Grandma Tu…the grandmother I never had the chance to know. Grandma Tu lived her life on the other side of the world – in Vietnam, where my mom is from. I always hoped that one day I would be able to travel there to meet her…but life happens, and making a trip of that magnitude always seemed to be on my grand list of things to do “someday”. Sadly, I received the news recently that she passed away, and “someday” has become “never”.
I feel a great sense of loss, even though I never knew her. But my sadness is not just for me; the worst part is the sadness that I feel for my mom. Thirty-some years ago, my Vietnamese mother and my American father, who was serving in the Army, fell in love and married. She then left her mother, all of her family, and the only home she ever knew, to start a new life with my dad in the United States. I can’t imagine how hard that must have been for her. She knew how to speak English, but I am sure that there were many times that she wished she could talk to someone from her country, just to hear the familiar sound of her native tongue.
Twenty years passed before my mom had the opportunity to fly back to Vietnam and see her family again. Twenty years. I feel bad when a whole month goes by and I don’t see my family. I can’t imagine how hard it would be to go 20 years. I was in college at the time, and I remember the big news that my mom was going to make the 8,000 mile trip with her brother, who was now living in Maine. You read that right; the trip was a little more than eight thousand miles. It was not an easy one. Vaccines, passports, tickets, layovers, hours of flight time, hours of driving – not to mention the jetlag, heat and humidity, and the food she was no longer used to. My poor mom got sick on the airplane, and remained sick the whole time she was visiting there.
I wish I could have been there to see what a fantastic reunion it must have been. Tears of joy and sadness in abundance at the same time. Later my mom told me that, remarkably, Grandma Tu looked exactly the same as she did on the day she left. My mom describes her as a sweet woman, who, like my husband’s grandmother, was widowed at a young age, and left to raise ten children on her own. She had a hard life, but she had an unshakable faith in God. Mom recounted how sweet it was to hear her mother trying to say our names, the names of her American grandchildren, as she looked at our pictures, and that she wanted my mom to “tell them that I love them”.
Sometimes my mom will tell stories from her childhood, which, in light of my grandmother’s passing, has really made me feel a sense of urgency to record these stories on video. Once, she told me how her mother sent her out to weed the garden…unfortunately, my mom couldn’t tell the weeds from the vegetable plants, so by the time Momma Tu figured this out, there was quite a bit of damage to the crop! Then there was the time when Momma Tu had plans to shave everyone’s heads, boys and girls alike, leaving only a patch of long hair at the top of the head; you could pull the hair up to keep cool and clean, and let it down to protect your scalp when you were in the sun. “I ran away and hid from her,” recalled my mom with a smile. When Momma Tu finally found her, my mom cried and begged her not to shave her head. Momma Tu just laughed, and let her go, hair intact.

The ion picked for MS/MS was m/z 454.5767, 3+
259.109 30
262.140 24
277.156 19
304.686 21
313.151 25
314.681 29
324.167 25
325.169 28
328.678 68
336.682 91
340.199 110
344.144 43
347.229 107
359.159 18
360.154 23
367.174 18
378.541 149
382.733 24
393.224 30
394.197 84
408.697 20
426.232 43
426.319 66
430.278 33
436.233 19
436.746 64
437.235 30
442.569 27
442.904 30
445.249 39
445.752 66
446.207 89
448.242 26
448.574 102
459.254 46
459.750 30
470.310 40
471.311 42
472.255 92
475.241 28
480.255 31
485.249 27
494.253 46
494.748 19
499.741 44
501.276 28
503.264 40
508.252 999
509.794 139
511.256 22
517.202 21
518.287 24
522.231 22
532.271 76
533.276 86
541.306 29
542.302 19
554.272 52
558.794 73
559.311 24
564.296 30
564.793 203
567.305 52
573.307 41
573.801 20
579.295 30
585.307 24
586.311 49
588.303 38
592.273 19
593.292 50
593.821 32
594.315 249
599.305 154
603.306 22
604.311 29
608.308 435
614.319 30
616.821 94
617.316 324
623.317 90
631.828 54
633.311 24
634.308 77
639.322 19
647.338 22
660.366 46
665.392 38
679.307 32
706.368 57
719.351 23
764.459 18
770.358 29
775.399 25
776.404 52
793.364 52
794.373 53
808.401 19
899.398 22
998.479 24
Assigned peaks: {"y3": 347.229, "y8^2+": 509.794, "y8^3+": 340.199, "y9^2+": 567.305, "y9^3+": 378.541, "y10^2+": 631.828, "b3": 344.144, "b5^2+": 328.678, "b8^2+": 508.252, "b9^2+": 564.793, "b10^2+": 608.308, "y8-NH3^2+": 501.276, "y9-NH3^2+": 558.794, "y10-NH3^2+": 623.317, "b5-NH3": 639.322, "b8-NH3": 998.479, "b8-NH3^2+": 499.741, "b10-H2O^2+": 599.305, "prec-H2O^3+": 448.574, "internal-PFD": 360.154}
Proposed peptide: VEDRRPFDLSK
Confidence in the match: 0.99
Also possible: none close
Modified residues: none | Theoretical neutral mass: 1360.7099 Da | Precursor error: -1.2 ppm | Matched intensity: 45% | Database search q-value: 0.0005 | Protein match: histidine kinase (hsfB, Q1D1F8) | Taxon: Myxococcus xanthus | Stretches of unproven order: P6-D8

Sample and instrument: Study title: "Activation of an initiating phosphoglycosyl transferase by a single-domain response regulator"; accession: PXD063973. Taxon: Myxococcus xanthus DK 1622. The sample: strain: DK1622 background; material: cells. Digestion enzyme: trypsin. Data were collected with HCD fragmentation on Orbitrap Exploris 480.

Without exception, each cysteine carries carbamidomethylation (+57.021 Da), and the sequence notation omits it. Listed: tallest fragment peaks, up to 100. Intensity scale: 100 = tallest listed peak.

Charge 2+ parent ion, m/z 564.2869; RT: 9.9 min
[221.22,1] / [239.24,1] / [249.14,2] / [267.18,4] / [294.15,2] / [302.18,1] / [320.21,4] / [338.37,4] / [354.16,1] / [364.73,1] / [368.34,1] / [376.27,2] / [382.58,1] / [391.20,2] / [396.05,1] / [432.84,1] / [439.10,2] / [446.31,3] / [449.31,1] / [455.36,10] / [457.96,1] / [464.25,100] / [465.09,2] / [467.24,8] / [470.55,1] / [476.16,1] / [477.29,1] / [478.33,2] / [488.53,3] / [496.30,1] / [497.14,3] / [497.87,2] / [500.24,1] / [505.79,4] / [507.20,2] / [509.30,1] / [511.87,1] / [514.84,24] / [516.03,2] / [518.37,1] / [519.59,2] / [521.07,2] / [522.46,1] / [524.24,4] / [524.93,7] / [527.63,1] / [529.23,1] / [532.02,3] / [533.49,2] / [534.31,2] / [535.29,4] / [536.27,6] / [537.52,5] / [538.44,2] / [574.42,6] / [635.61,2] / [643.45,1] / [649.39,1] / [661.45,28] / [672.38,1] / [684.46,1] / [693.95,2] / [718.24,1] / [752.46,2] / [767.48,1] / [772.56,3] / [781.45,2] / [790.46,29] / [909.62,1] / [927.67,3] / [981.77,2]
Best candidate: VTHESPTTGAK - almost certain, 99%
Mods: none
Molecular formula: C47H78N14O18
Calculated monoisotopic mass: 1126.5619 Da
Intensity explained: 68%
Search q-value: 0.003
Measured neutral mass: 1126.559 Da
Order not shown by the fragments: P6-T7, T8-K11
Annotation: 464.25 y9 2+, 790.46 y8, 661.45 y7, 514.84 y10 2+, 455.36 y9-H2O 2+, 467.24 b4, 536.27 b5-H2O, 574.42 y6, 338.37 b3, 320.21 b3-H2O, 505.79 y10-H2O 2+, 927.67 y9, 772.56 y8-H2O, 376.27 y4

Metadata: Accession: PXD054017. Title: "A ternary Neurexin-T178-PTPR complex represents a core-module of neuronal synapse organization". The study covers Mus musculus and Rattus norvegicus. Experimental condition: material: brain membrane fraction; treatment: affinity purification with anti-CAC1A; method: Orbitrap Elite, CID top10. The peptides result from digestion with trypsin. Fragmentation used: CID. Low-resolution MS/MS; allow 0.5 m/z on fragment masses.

After a month-long reunion with her Vietnamese family, it was time for my mom to return to her American family. And that was the last time she ever saw her mother’s face. The last time she held her hand or hugged her. The very. last. time.
That was more than 15 years ago. If there was any silver lining, it was that at least she was able to talk to her on the phone once in a while. But now that Grandma Tu is gone, mom will never hear her voice again. She can’t even be there for the funeral. It’s so heartbreaking.
Sometimes life gets so busy that we can only see the tasks that are right in front of us; there are some things that we always plan to do, “someday” or “as soon as I get a spare moment”. This photo is one of the few images that our family has of Grandma Tu; up until my dad scanned it and sent it to me, my sister, and my brother, the only copy was at my parents’ house. We actually only have a single tiny little photo of my Vietnamese grandfather; if something were to happen to this photo, it could never be replaced. There are many family photos that are either at my parents’ house or mine (lent to me when I was going through my scrapbooking phase), and we only have one copy of each photo; they were taken, of course, before the age of digital cameras. As a photographer, one of my cardinal rules is to back up photos in multiple locations in case of a terrible event like the house burning down. I can’t believe that so much time has passed and none of us have made the attempt to scan all these photos. It seems like such a monumental task when I think about it, especially since many of the photos can’t even be removed from their album pages now. But I can’t make any more excuses, and I can’t wait for “someday”. Grandma Tu taught me that.
I love you, Grandma Tu.